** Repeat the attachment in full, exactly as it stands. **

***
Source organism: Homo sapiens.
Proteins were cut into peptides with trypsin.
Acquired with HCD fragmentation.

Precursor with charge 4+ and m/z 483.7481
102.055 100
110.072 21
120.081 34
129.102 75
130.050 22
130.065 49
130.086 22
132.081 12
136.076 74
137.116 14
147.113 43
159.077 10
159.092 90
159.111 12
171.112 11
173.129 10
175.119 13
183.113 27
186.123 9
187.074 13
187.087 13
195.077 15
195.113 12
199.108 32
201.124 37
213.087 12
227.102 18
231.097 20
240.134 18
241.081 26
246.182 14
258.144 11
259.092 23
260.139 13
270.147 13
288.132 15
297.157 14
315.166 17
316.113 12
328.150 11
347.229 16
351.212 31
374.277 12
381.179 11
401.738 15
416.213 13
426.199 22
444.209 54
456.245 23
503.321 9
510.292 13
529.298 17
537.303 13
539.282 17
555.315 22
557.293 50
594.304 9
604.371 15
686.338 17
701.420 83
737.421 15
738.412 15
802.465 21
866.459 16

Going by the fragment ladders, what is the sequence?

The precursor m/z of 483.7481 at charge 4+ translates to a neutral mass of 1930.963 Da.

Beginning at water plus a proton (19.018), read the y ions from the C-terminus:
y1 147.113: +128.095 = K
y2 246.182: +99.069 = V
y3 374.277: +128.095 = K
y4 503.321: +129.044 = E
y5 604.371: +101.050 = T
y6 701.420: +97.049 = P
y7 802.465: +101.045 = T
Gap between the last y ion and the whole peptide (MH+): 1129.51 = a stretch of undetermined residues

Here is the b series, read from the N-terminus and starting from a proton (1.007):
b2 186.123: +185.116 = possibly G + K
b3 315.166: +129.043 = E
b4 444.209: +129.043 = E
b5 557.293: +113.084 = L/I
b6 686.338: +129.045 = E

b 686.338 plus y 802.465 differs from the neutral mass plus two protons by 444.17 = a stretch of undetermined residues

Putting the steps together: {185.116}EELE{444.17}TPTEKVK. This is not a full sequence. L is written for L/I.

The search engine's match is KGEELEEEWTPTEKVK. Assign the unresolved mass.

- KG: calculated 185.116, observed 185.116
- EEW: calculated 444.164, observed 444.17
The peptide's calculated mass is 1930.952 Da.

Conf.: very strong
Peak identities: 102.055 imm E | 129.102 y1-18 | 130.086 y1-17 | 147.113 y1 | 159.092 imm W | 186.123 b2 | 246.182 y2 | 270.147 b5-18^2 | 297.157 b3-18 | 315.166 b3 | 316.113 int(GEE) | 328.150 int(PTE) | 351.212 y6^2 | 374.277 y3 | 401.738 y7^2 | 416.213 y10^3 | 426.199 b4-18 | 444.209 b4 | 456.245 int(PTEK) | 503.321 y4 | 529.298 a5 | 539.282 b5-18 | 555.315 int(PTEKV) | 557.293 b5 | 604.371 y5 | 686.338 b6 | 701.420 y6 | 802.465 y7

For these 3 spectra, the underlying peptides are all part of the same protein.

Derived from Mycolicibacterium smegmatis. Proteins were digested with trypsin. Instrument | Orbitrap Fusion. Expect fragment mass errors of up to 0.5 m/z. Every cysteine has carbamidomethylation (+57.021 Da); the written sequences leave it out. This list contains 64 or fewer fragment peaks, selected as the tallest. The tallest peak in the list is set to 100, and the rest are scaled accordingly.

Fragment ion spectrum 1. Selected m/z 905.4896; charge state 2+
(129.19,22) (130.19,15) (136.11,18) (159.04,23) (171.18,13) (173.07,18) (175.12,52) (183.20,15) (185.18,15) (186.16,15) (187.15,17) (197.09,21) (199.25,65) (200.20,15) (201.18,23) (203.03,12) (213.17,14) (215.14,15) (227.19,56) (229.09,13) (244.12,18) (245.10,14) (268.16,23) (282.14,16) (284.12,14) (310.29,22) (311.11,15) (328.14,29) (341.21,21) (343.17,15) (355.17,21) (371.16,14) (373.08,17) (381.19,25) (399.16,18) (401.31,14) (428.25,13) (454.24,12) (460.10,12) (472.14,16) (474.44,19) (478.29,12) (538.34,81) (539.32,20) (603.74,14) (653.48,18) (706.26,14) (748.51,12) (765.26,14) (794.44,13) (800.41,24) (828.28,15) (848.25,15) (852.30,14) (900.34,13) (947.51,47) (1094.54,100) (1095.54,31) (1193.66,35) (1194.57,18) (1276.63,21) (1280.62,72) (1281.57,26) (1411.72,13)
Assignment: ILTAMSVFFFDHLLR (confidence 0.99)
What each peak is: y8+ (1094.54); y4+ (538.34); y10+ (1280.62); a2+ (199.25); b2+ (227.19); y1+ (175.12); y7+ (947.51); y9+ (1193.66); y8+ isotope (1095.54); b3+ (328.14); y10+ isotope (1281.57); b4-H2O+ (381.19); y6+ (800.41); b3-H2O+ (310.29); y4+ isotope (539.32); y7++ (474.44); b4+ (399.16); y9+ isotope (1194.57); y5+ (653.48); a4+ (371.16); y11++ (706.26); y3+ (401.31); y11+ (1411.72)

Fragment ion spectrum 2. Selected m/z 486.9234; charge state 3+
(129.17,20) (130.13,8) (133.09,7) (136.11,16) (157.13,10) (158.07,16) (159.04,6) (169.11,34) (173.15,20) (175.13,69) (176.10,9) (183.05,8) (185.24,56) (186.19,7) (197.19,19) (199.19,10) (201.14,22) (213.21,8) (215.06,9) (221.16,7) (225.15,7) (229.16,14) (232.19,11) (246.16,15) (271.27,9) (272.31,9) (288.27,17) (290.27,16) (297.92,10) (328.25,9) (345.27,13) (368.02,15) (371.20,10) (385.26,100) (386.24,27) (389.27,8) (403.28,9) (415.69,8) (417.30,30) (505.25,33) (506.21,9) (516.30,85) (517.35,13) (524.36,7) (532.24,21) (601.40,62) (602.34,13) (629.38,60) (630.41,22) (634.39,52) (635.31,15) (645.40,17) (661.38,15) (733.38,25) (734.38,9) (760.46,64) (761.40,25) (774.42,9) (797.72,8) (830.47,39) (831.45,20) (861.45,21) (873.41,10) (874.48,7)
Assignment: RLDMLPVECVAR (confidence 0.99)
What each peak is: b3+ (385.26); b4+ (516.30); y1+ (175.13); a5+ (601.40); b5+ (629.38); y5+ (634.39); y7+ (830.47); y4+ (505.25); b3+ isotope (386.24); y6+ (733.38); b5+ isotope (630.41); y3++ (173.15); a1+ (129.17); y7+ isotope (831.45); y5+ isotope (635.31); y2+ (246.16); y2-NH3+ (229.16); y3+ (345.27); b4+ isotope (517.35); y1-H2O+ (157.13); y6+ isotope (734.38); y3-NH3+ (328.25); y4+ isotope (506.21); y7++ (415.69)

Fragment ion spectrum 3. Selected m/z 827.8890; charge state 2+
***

Source organism: Homo sapiens.
Proteins were cut into peptides with trypsin.
Acquired with HCD fragmentation.

Precursor with charge 4+ and m/z 483.7481
102.055 100
110.072 21
120.081 34
129.102 75
130.050 22
130.065 49
130.086 22
132.081 12
136.076 74
137.116 14
147.113 43
159.077 10
159.092 90
159.111 12
171.112 11
173.129 10
175.119 13
183.113 27
186.123 9
187.074 13
187.087 13
195.077 15
195.113 12
199.108 32
201.124 37
213.087 12
227.102 18
231.097 20
240.134 18
241.081 26
246.182 14
258.144 11
259.092 23
260.139 13
270.147 13
288.132 15
297.157 14
315.166 17
316.113 12
328.150 11
347.229 16
351.212 31
374.277 12
381.179 11
401.738 15
416.213 13
426.199 22
444.209 54
456.245 23
503.321 9
510.292 13
529.298 17
537.303 13
539.282 17
555.315 22
557.293 50
594.304 9
604.371 15
686.338 17
701.420 83
737.421 15
738.412 15
802.465 21
866.459 16

Going by the fragment ladders, what is the sequence?

The precursor m/z of 483.7481 at charge 4+ translates to a neutral mass of 1930.963 Da.

Beginning at water plus a proton (19.018), read the y ions from the C-terminus:
y1 147.113: +128.095 = K
y2 246.182: +99.069 = V
y3 374.277: +128.095 = K
y4 503.321: +129.044 = E
y5 604.371: +101.050 = T
y6 701.420: +97.049 = P
y7 802.465: +101.045 = T
Gap between the last y ion and the whole peptide (MH+): 1129.51 = a stretch of undetermined residues

Here is the b series, read from the N-terminus and starting from a proton (1.007):
b2 186.123: +185.116 = possibly G + K
b3 315.166: +129.043 = E
b4 444.209: +129.043 = E
b5 557.293: +113.084 = L/I
b6 686.338: +129.045 = E

b 686.338 plus y 802.465 differs from the neutral mass plus two protons by 444.17 = a stretch of undetermined residues

Putting the steps together: {185.116}EELE{444.17}TPTEKVK. This is not a full sequence. L is written for L/I.

The search engine's match is KGEELEEEWTPTEKVK. Assign the unresolved mass.

- KG: calculated 185.116, observed 185.116
- EEW: calculated 444.164, observed 444.17
The peptide's calculated mass is 1930.952 Da.

Conf.: very strong
Peak identities: 102.055 imm E | 129.102 y1-18 | 130.086 y1-17 | 147.113 y1 | 159.092 imm W | 186.123 b2 | 246.182 y2 | 270.147 b5-18^2 | 297.157 b3-18 | 315.166 b3 | 316.113 int(GEE) | 328.150 int(PTE) | 351.212 y6^2 | 374.277 y3 | 401.738 y7^2 | 416.213 y10^3 | 426.199 b4-18 | 444.209 b4 | 456.245 int(PTEK) | 503.321 y4 | 529.298 a5 | 539.282 b5-18 | 555.315 int(PTEKV) | 557.293 b5 | 604.371 y5 | 686.338 b6 | 701.420 y6 | 802.465 y7

For these 3 spectra, the underlying peptides are all part of the same protein.

Derived from Mycolicibacterium smegmatis. Proteins were digested with trypsin. Instrument | Orbitrap Fusion. Expect fragment mass errors of up to 0.5 m/z. Every cysteine has carbamidomethylation (+57.021 Da); the written sequences leave it out. This list contains 64 or fewer fragment peaks, selected as the tallest. The tallest peak in the list is set to 100, and the rest are scaled accordingly.

Fragment ion spectrum 1. Selected m/z 905.4896; charge state 2+
(129.19,22) (130.19,15) (136.11,18) (159.04,23) (171.18,13) (173.07,18) (175.12,52) (183.20,15) (185.18,15) (186.16,15) (187.15,17) (197.09,21) (199.25,65) (200.20,15) (201.18,23) (203.03,12) (213.17,14) (215.14,15) (227.19,56) (229.09,13) (244.12,18) (245.10,14) (268.16,23) (282.14,16) (284.12,14) (310.29,22) (311.11,15) (328.14,29) (341.21,21) (343.17,15) (355.17,21) (371.16,14) (373.08,17) (381.19,25) (399.16,18) (401.31,14) (428.25,13) (454.24,12) (460.10,12) (472.14,16) (474.44,19) (478.29,12) (538.34,81) (539.32,20) (603.74,14) (653.48,18) (706.26,14) (748.51,12) (765.26,14) (794.44,13) (800.41,24) (828.28,15) (848.25,15) (852.30,14) (900.34,13) (947.51,47) (1094.54,100) (1095.54,31) (1193.66,35) (1194.57,18) (1276.63,21) (1280.62,72) (1281.57,26) (1411.72,13)
Assignment: ILTAMSVFFFDHLLR (confidence 0.99)
What each peak is: y8+ (1094.54); y4+ (538.34); y10+ (1280.62); a2+ (199.25); b2+ (227.19); y1+ (175.12); y7+ (947.51); y9+ (1193.66); y8+ isotope (1095.54); b3+ (328.14); y10+ isotope (1281.57); b4-H2O+ (381.19); y6+ (800.41); b3-H2O+ (310.29); y4+ isotope (539.32); y7++ (474.44); b4+ (399.16); y9+ isotope (1194.57); y5+ (653.48); a4+ (371.16); y11++ (706.26); y3+ (401.31); y11+ (1411.72)

Fragment ion spectrum 2. Selected m/z 486.9234; charge state 3+
(129.17,20) (130.13,8) (133.09,7) (136.11,16) (157.13,10) (158.07,16) (159.04,6) (169.11,34) (173.15,20) (175.13,69) (176.10,9) (183.05,8) (185.24,56) (186.19,7) (197.19,19) (199.19,10) (201.14,22) (213.21,8) (215.06,9) (221.16,7) (225.15,7) (229.16,14) (232.19,11) (246.16,15) (271.27,9) (272.31,9) (288.27,17) (290.27,16) (297.92,10) (328.25,9) (345.27,13) (368.02,15) (371.20,10) (385.26,100) (386.24,27) (389.27,8) (403.28,9) (415.69,8) (417.30,30) (505.25,33) (506.21,9) (516.30,85) (517.35,13) (524.36,7) (532.24,21) (601.40,62) (602.34,13) (629.38,60) (630.41,22) (634.39,52) (635.31,15) (645.40,17) (661.38,15) (733.38,25) (734.38,9) (760.46,64) (761.40,25) (774.42,9) (797.72,8) (830.47,39) (831.45,20) (861.45,21) (873.41,10) (874.48,7)
Assignment: RLDMLPVECVAR (confidence 0.99)
What each peak is: b3+ (385.26); b4+ (516.30); y1+ (175.13); a5+ (601.40); b5+ (629.38); y5+ (634.39); y7+ (830.47); y4+ (505.25); b3+ isotope (386.24); y6+ (733.38); b5+ isotope (630.41); y3++ (173.15); a1+ (129.17); y7+ isotope (831.45); y5+ isotope (635.31); y2+ (246.16); y2-NH3+ (229.16); y3+ (345.27); b4+ isotope (517.35); y1-H2O+ (157.13); y6+ isotope (734.38); y3-NH3+ (328.25); y4+ isotope (506.21); y7++ (415.69)

Fragment ion spectrum 3. Selected m/z 827.8890; charge state 2+